Kelsey Asbille, Jennifer Landon, Aminah Nieves, Piper Perabo and Julia Schlaepfer reveal just how dirty they get while filming their hit shows in this year's Beautiful Issue, out Friday
Forget the flannel, cowboy hats and dirt-covered boots. In PEOPLE's 2023 Beautiful Issue, Yellowstone and 1923 stars Kelsey Asbille, Jennifer Landon, Aminah Nieves, Piper Perabo and Julia Schlaepfer traded their ranch looks for gowns and glam.
Landon, who plays Teeter on Yellowstone, jokes that she took a shower and "put makeup on for the first time in four years" for the photo shoot.
"At the end of some days, it's like, what's the point? Because you were in cow poo poo all day and you're going to be in cow poo poo the next day," Landon, 39, tells PEOPLE. "There were days when we were literally covered in s— from head to toe."
In fact, she actually travels with her own portable shower in order to be able to wash off anywhere. "I travel with this tub device that I bought on Amazon and you blow up the ring and you can put it in a tiny shower and sit in this soaking tub," Landon explains. "I have to be in the bath every night."
For more with the Yellowstone and 1923 stars, pick up PEOPLE's Beautiful Issue, on newsstands Friday, or subscribe here.
Asbille, 31, says "there's usually dirt and blood involved" when she films Yellowstone as Monica Dutton. "Those are heavy days and because she's really going through it," she notes.
After shooting wraps, "there is a physical and emotional cleanse," Asbille says.
Perabo, who plays vegan activist Summer Higgins on Yellowstone, quips that following filming, "I wipe the blood off with a hot washcloth and I go home."
But, she really only does that for the benefit of the locals. "In case I have to stop and get gas or something, it's hard to explain in the little town where we work, if your face is covered in blood, one of those guys will ask if you need some help," the Coyote Ugly alum, 46, says.
Schlaepfer, 28, recalls living out of suitcases while shooting 1923 in Africa — but is thrilled to be able to wear a more glam look for the shoot.
"We are so dirty at the end of every filming day, but it is the greatest feeling in the world," she says. "I'm used to being very dirty and soaking wet and riding horses, so it's so much fun to get all glammed up and dressed up. To put on these beautiful clothes and feel confident and feel sexy is such a nice switch up and something I don't do every day."
As for Nieves, she recalls the last scene she shot as one of her dirtiest on 1923. "We're in the little stream. You probably couldn't tell that I was completely drenched, but [I was] completely. I would walk and my shoes would squeak. You could see water come out of the little holes. It was bad. It was very dirty."
Despite being uncomfortable in the moment, Nieves says that feeling took a back seat to her desire to "keep going."
"You want to get the shot and you're not really thinking about it too much. I enjoyed it," she says. "I don't know. I like the dirt, the grime."
The indigeneous actress also finds herself quite similar to her character Teonna Rainwater. "At the end of the day, we are very much still part of this land and we are one," Nieves says. "We are one person."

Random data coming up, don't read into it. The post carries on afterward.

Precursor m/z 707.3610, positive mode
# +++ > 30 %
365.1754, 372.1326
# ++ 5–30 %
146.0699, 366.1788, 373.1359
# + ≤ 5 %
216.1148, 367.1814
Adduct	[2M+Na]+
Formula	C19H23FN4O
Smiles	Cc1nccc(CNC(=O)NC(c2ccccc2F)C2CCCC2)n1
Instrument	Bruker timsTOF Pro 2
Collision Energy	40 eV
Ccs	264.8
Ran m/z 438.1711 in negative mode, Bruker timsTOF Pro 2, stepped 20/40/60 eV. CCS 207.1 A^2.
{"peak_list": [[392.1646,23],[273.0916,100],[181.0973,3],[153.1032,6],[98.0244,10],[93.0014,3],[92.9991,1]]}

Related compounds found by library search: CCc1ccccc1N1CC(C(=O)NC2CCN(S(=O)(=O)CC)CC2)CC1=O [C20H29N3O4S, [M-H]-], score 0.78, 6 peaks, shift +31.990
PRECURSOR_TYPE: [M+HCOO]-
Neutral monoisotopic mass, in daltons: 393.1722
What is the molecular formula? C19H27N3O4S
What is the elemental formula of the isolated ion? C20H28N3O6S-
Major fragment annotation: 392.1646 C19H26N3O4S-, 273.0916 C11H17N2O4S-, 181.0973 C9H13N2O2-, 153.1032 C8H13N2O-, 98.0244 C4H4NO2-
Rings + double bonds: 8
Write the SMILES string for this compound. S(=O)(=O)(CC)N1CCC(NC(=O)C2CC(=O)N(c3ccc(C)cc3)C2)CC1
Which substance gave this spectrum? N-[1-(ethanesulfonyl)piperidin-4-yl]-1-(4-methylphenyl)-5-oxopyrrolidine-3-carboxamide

Asbille admires her character Monica for her resilience. "I think her softness is always her greatest strength," the Teen Wolf alum says. "And she gets a little cheeky in this last season. She's kind of a woman on a mission."
For Schlaepfer, Alexandra Dutton's confidence inspired her to find that in herself.
"My character is definitely more consistently confident in herself, which forced me in a very beautiful way to embrace that side of me," Schlaepfer says. "She wore her heart on her sleeve and she's so outgoing and vibrant and doesn't care what anybody thinks about her. It was really nice for me to have to embrace that side of myself."
Perabo reveals that Yellowstone creator Tyler Sheridan wrote the Summer role based on her and her experience as an activist.
"I was arrested for civil disobedience protesting the nomination of Brett Kavanaugh to the Supreme Court and I told Taylor that story, so that he wrote an activist character, which for me was really exciting," Perabo says. "I had never really crossed those two loves before."
Perabo notes, though, that she and Summer's diets differ. "I'm not a vegan!" she notes. "My husband's an amazing cook, so I love to sit down and eat supper. He makes this double fried Korean chicken with this spicy sweet sauce on it that's really good."
Playing Teeter allows Landon to be "as feral as I think I probably am," she says. "She doesn't really have boundaries. She's really animal. I kind of love it."
Landon doesn't think she's perfected Teeter's accent yet, though. "But year four or five, I think I'll get it," she quips. "Taylor writes it phonetically, so when I got the sides even, at first I printed them out and I thought it was a foreign language. I love the world that he's created, and I love the way that he writes women. Teeter gets to have her own and I love that."
Adds Nieves of the Yellowstone universe as a whole: "It's a dream come true being able to do this and tell stories... It's because it's so true and honest. And I think Taylor and all of the talent and crew, everyone involved in the universe doesn't hold back. You can see that. It shines through through the work, and you can't help but be pulled to honesty."
Never miss a story — sign up for PEOPLE's free daily newsletter to stay up-to-date on the best of what PEOPLE has to offer, from juicy celebrity news to compelling human interest stories.
Yellowstone and 1923 are streaming now on Paramount+.
For more People news, make sure to sign up for our newsletter!
Read the original article on People.